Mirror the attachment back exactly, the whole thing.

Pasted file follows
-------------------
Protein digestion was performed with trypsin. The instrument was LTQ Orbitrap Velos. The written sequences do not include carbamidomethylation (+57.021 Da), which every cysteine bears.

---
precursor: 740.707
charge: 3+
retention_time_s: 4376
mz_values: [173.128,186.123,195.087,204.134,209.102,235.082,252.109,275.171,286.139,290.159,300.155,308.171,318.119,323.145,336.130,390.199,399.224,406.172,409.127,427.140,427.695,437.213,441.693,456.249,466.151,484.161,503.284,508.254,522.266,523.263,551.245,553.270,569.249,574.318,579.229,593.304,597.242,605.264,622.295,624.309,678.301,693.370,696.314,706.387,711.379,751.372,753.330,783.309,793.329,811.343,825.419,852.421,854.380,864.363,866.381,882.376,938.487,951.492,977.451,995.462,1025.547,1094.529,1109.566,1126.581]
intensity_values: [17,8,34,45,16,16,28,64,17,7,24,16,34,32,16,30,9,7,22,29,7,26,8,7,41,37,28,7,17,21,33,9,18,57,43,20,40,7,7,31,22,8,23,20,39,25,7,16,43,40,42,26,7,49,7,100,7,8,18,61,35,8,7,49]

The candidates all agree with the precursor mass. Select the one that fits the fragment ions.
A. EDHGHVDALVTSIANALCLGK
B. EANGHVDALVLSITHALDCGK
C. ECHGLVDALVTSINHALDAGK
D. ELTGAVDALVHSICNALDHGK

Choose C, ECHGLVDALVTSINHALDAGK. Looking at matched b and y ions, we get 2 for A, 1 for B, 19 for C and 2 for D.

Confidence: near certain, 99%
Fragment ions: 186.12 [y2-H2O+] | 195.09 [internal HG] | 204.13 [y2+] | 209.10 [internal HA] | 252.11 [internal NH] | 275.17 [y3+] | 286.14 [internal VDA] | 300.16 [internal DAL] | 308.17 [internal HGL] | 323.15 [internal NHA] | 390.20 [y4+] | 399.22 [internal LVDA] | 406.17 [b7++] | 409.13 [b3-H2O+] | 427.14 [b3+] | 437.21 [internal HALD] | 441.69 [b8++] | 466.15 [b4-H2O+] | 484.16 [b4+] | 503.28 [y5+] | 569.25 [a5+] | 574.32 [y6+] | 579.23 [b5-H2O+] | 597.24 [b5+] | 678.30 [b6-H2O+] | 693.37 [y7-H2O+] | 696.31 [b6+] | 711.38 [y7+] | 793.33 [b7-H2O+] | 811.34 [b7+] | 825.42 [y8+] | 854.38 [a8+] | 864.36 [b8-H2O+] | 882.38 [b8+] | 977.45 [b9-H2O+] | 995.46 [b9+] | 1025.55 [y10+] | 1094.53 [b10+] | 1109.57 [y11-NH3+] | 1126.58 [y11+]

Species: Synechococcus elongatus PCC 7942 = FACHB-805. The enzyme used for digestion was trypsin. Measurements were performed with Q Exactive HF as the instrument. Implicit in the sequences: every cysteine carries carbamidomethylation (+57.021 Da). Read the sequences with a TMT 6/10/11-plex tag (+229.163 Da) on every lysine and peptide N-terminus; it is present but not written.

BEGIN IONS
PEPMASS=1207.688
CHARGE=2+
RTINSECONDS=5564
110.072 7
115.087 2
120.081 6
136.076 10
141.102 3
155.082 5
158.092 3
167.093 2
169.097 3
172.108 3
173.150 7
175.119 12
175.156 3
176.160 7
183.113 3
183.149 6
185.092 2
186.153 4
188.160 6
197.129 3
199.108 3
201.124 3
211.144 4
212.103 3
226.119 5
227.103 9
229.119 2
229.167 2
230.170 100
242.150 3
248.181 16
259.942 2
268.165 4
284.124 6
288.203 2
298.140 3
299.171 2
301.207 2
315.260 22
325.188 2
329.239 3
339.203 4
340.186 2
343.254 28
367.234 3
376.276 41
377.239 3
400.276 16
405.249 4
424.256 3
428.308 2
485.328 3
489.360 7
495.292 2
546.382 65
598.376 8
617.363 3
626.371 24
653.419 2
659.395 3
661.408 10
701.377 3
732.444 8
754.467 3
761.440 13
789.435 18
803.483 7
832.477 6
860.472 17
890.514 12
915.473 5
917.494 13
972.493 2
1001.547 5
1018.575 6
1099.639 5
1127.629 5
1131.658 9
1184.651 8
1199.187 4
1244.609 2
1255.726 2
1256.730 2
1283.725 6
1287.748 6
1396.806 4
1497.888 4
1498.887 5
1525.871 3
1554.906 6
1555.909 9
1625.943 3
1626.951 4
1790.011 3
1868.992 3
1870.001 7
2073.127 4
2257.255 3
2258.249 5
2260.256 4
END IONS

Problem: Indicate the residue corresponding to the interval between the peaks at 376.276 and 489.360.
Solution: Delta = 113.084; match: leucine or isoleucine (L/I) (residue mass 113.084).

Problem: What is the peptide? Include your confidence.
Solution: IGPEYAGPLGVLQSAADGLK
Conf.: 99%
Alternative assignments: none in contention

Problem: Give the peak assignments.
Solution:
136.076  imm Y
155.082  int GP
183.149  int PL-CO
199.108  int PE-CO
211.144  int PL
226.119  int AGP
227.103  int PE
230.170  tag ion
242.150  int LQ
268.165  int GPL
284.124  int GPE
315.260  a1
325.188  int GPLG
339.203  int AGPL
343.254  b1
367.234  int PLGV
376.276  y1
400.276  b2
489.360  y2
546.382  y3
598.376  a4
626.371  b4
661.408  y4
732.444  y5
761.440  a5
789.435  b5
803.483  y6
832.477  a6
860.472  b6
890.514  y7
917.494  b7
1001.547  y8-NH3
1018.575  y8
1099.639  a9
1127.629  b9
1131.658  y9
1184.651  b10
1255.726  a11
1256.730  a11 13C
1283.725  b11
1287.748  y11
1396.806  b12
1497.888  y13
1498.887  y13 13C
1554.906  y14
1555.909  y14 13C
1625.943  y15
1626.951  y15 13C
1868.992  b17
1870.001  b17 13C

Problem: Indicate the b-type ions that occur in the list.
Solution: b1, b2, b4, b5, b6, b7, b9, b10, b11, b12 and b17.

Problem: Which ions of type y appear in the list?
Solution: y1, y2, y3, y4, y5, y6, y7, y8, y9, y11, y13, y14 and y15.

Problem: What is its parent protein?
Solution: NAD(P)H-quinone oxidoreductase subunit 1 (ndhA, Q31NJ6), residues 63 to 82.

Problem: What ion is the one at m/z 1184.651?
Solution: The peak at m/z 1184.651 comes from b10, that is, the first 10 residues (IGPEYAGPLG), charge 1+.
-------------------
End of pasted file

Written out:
Protein digestion was performed with trypsin. The instrument was LTQ Orbitrap Velos. The written sequences do not include carbamidomethylation (+57.021 Da), which every cysteine bears.

---
precursor: 740.707
charge: 3+
retention_time_s: 4376
mz_values: [173.128,186.123,195.087,204.134,209.102,235.082,252.109,275.171,286.139,290.159,300.155,308.171,318.119,323.145,336.130,390.199,399.224,406.172,409.127,427.140,427.695,437.213,441.693,456.249,466.151,484.161,503.284,508.254,522.266,523.263,551.245,553.270,569.249,574.318,579.229,593.304,597.242,605.264,622.295,624.309,678.301,693.370,696.314,706.387,711.379,751.372,753.330,783.309,793.329,811.343,825.419,852.421,854.380,864.363,866.381,882.376,938.487,951.492,977.451,995.462,1025.547,1094.529,1109.566,1126.581]
intensity_values: [17,8,34,45,16,16,28,64,17,7,24,16,34,32,16,30,9,7,22,29,7,26,8,7,41,37,28,7,17,21,33,9,18,57,43,20,40,7,7,31,22,8,23,20,39,25,7,16,43,40,42,26,7,49,7,100,7,8,18,61,35,8,7,49]

The candidates all agree with the precursor mass. Select the one that fits the fragment ions.
A. EDHGHVDALVTSIANALCLGK
B. EANGHVDALVLSITHALDCGK
C. ECHGLVDALVTSINHALDAGK
D. ELTGAVDALVHSICNALDHGK

Choose C, ECHGLVDALVTSINHALDAGK. Looking at matched b and y ions, we get 2 for A, 1 for B, 19 for C and 2 for D.

Confidence: near certain, 99%
Fragment ions: 186.12 [y2-H2O+] | 195.09 [internal HG] | 204.13 [y2+] | 209.10 [internal HA] | 252.11 [internal NH] | 275.17 [y3+] | 286.14 [internal VDA] | 300.16 [internal DAL] | 308.17 [internal HGL] | 323.15 [internal NHA] | 390.20 [y4+] | 399.22 [internal LVDA] | 406.17 [b7++] | 409.13 [b3-H2O+] | 427.14 [b3+] | 437.21 [internal HALD] | 441.69 [b8++] | 466.15 [b4-H2O+] | 484.16 [b4+] | 503.28 [y5+] | 569.25 [a5+] | 574.32 [y6+] | 579.23 [b5-H2O+] | 597.24 [b5+] | 678.30 [b6-H2O+] | 693.37 [y7-H2O+] | 696.31 [b6+] | 711.38 [y7+] | 793.33 [b7-H2O+] | 811.34 [b7+] | 825.42 [y8+] | 854.38 [a8+] | 864.36 [b8-H2O+] | 882.38 [b8+] | 977.45 [b9-H2O+] | 995.46 [b9+] | 1025.55 [y10+] | 1094.53 [b10+] | 1109.57 [y11-NH3+] | 1126.58 [y11+]

Species: Synechococcus elongatus PCC 7942 = FACHB-805. The enzyme used for digestion was trypsin. Measurements were performed with Q Exactive HF as the instrument. Implicit in the sequences: every cysteine carries carbamidomethylation (+57.021 Da). Read the sequences with a TMT 6/10/11-plex tag (+229.163 Da) on every lysine and peptide N-terminus; it is present but not written.

BEGIN IONS
PEPMASS=1207.688
CHARGE=2+
RTINSECONDS=5564
110.072 7
115.087 2
120.081 6
136.076 10
141.102 3
155.082 5
158.092 3
167.093 2
169.097 3
172.108 3
173.150 7
175.119 12
175.156 3
176.160 7
183.113 3
183.149 6
185.092 2
186.153 4
188.160 6
197.129 3
199.108 3
201.124 3
211.144 4
212.103 3
226.119 5
227.103 9
229.119 2
229.167 2
230.170 100
242.150 3
248.181 16
259.942 2
268.165 4
284.124 6
288.203 2
298.140 3
299.171 2
301.207 2
315.260 22
325.188 2
329.239 3
339.203 4
340.186 2
343.254 28
367.234 3
376.276 41
377.239 3
400.276 16
405.249 4
424.256 3
428.308 2
485.328 3
489.360 7
495.292 2
546.382 65
598.376 8
617.363 3
626.371 24
653.419 2
659.395 3
661.408 10
701.377 3
732.444 8
754.467 3
761.440 13
789.435 18
803.483 7
832.477 6
860.472 17
890.514 12
915.473 5
917.494 13
972.493 2
1001.547 5
1018.575 6
1099.639 5
1127.629 5
1131.658 9
1184.651 8
1199.187 4
1244.609 2
1255.726 2
1256.730 2
1283.725 6
1287.748 6
1396.806 4
1497.888 4
1498.887 5
1525.871 3
1554.906 6
1555.909 9
1625.943 3
1626.951 4
1790.011 3
1868.992 3
1870.001 7
2073.127 4
2257.255 3
2258.249 5
2260.256 4
END IONS

Problem: Indicate the residue corresponding to the interval between the peaks at 376.276 and 489.360.
Solution: Delta = 113.084; match: leucine or isoleucine (L/I) (residue mass 113.084).

Problem: What is the peptide? Include your confidence.
Solution: IGPEYAGPLGVLQSAADGLK
Conf.: 99%
Alternative assignments: none in contention

Problem: Give the peak assignments.
Solution:
136.076  imm Y
155.082  int GP
183.149  int PL-CO
199.108  int PE-CO
211.144  int PL
226.119  int AGP
227.103  int PE
230.170  tag ion
242.150  int LQ
268.165  int GPL
284.124  int GPE
315.260  a1
325.188  int GPLG
339.203  int AGPL
343.254  b1
367.234  int PLGV
376.276  y1
400.276  b2
489.360  y2
546.382  y3
598.376  a4
626.371  b4
661.408  y4
732.444  y5
761.440  a5
789.435  b5
803.483  y6
832.477  a6
860.472  b6
890.514  y7
917.494  b7
1001.547  y8-NH3
1018.575  y8
1099.639  a9
1127.629  b9
1131.658  y9
1184.651  b10
1255.726  a11
1256.730  a11 13C
1283.725  b11
1287.748  y11
1396.806  b12
1497.888  y13
1498.887  y13 13C
1554.906  y14
1555.909  y14 13C
1625.943  y15
1626.951  y15 13C
1868.992  b17
1870.001  b17 13C

Problem: Indicate the b-type ions that occur in the list.
Solution: b1, b2, b4, b5, b6, b7, b9, b10, b11, b12 and b17.

Problem: Which ions of type y appear in the list?
Solution: y1, y2, y3, y4, y5, y6, y7, y8, y9, y11, y13, y14 and y15.

Problem: What is its parent protein?
Solution: NAD(P)H-quinone oxidoreductase subunit 1 (ndhA, Q31NJ6), residues 63 to 82.

Problem: What ion is the one at m/z 1184.651?
Solution: The peak at m/z 1184.651 comes from b10, that is, the first 10 residues (IGPEYAGPLG), charge 1+.